The door thundered again. “Police! Open up!”
Cochrane hadn’t packed a robe. Still slightly fuddled with sleep, he clicked on the bedside lamp, then grabbed for his jeans, thrown over the room’s only chair.
“What do you want?” he called as he pulled the jeans on.
“We want to talk to Paul Cochrane.”
Cochrane pulled on his glasses, then grabbed his shirt and wormed his arms into it. Without bothering to button it, he went to the door and peered through the peephole. Two men in dark suits stood out in the hall: one white, one black. They sure looked like cops, he thought.
“Can I see some identification?”
The black man pulled a slim wallet from his back pocket and let it fall open in front of the peephole. Cochrane saw a silver badge.
He unlatched the security chain and opened the door. The two police detectives pushed in, forcing Cochrane backward toward the bed.
“What’s this about?” he asked, trying to sound resolute.
The detectives’ eyes shifted, taking in the whole room, the meager furnishings, Cochrane’s opened bag on the stand next to the television.
“You’re Paul Cochrane,” the black man said, more of a statement than a question.
“You have a brother, Michael?” asked the white detective. He was burly, sour-faced, his eyes sagging, his mouth curved downward.
“Yeah. What’s happened?”
“Sorry to break the news, sir,” said the black man. “I’m afraid your brother is dead.”
“Dead?” Cochrane’s knees went wobbly.
“Murdered,” said the white cop.
Cochrane sank down onto the rumpled bed.
Murdered?” Cochrane heard his voice squeak.
A blow to the head with a blunt object,” said the sad-eyed white detective. “In his office at the . . .” He hesitated a moment.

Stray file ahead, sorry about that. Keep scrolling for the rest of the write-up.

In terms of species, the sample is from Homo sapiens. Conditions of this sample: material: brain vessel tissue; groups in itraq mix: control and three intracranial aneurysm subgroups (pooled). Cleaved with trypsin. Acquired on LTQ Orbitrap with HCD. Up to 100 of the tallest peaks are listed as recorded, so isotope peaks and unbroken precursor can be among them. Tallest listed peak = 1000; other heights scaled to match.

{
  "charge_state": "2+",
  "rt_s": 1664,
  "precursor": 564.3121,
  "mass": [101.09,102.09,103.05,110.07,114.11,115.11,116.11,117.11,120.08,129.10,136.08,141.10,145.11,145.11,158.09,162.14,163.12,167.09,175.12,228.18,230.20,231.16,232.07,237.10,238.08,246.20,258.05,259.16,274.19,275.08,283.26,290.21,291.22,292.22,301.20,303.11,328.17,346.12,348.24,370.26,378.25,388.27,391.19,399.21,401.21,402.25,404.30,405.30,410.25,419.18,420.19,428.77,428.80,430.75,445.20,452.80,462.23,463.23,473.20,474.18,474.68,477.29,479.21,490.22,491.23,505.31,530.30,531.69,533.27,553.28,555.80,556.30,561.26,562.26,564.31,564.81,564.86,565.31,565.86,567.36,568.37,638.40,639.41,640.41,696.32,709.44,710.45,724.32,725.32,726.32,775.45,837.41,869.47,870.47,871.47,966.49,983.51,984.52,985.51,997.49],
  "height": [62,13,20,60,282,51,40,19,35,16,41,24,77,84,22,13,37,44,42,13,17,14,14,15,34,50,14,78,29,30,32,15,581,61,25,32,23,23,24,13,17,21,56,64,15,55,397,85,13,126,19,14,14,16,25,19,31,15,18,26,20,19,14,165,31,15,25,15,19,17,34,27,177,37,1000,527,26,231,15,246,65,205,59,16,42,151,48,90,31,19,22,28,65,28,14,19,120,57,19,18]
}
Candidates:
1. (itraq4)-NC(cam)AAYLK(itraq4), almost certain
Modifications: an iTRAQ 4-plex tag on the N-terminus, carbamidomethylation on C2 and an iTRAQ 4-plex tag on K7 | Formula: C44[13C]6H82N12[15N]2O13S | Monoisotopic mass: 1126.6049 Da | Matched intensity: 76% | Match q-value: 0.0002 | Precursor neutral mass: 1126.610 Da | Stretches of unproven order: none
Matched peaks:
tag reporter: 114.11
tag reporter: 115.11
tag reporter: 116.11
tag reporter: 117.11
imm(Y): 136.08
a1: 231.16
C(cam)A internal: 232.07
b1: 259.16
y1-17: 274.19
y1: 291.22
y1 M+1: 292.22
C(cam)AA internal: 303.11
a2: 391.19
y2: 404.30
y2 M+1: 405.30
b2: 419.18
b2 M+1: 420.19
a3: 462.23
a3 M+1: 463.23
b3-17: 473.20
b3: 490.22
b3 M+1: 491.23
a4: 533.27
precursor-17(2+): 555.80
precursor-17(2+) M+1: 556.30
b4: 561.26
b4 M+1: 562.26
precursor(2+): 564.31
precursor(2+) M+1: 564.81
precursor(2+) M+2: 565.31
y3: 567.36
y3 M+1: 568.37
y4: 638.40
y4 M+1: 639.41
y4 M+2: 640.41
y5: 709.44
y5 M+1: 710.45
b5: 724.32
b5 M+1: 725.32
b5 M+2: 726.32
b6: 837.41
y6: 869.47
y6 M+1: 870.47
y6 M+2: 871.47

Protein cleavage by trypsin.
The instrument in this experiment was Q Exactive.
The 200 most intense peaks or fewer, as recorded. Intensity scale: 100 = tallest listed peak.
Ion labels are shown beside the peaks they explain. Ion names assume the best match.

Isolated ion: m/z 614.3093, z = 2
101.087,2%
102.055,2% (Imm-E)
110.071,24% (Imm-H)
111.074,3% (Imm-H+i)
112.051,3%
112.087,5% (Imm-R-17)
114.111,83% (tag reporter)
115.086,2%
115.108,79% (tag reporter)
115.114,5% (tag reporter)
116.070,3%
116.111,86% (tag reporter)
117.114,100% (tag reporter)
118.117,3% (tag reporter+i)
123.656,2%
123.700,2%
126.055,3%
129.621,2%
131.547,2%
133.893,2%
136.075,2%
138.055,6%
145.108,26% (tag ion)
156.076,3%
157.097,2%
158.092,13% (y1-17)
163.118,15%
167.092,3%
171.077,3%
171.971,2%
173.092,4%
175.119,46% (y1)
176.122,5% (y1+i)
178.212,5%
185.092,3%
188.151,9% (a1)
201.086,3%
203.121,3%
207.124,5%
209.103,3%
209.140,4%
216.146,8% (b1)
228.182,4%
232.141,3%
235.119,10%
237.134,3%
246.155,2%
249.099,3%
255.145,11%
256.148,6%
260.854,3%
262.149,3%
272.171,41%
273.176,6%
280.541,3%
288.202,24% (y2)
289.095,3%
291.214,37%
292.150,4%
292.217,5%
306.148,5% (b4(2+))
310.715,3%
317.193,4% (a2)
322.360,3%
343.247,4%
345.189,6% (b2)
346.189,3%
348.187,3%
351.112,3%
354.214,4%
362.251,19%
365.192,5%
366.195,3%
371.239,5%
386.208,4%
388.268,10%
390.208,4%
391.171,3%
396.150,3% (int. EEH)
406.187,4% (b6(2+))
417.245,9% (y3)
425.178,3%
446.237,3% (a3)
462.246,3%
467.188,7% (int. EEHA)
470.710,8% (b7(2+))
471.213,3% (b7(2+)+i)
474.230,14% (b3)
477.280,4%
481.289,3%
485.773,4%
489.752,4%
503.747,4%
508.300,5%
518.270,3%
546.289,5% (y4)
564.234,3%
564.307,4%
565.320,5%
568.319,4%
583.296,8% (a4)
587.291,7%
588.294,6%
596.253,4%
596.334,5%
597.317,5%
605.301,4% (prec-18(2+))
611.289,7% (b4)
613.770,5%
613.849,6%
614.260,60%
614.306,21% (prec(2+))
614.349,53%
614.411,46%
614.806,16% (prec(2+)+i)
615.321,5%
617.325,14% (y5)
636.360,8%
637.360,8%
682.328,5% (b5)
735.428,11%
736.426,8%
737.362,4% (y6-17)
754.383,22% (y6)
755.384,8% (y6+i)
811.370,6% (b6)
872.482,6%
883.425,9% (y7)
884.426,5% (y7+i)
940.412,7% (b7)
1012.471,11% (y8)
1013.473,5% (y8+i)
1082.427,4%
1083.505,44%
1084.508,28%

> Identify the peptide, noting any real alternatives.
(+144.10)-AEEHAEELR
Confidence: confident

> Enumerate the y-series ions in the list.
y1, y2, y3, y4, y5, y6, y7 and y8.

“The Calvin Research Center,” the black detective finished for him.
“Mike? Murdered?” Cochrane couldn’t get his mind around the idea. “Are you certain it’s him?”
The white cop pulled a three-by-five oblong of photographic paper from his inside jacket pocket. “This your brother?”
Cochrane took the photo in a trembling hand. And almost retched. Mike’s face was distorted, his mouth twisted, his eyes open and staring blankly, his hair matted with blood that pooled beneath his battered head.
Fighting back the bile burning up his throat, Cochrane handed the photo back to the detective. “That . . . that’s my brother,” he managed to say.
“Several people at the research lab identified the body,” said the black man.
Cochrane sat on the bed, breathing hard, staring at the floor. He realized that he was barefoot; it made him feel stupid, exposed.
“I’m Sergeant McLain,” the white cop said. “He’s Sergeant Purvis. We need to ask you a few questions.”
“Yeah, sure,” Cochrane murmured, barely hearing him. “Go right ahead.”
McLain pulled a slim notepad from his jacket pocket and flicked it open. The only light in the room was from the bedside lamp. He squinted and read, “You arrived at San Francisco International at three-eighteen this afternoon, right?”
Cochrane nodded as Purvis pulled the chair from the corner, turned it around, and sat on it backward, facing Cochrane, his arms folded on the chair’s back.
Still standing, McLain said, “You drove past this motel and went straight to the Calvin lab, didn’t you? The receptionist remembers you coming in around four, four-fifteen.”
“That’s right. My brother wasn’t there.”
“Yes, he was,” said Purvis softly.
Before Cochrane could react to that, McLain said, “You had time to meet your brother out back in the parking lot first. He’d bring you into the building through the rear entrance. You could have doubled back to the parking lot and then come in the front way, so the receptionist would see you.”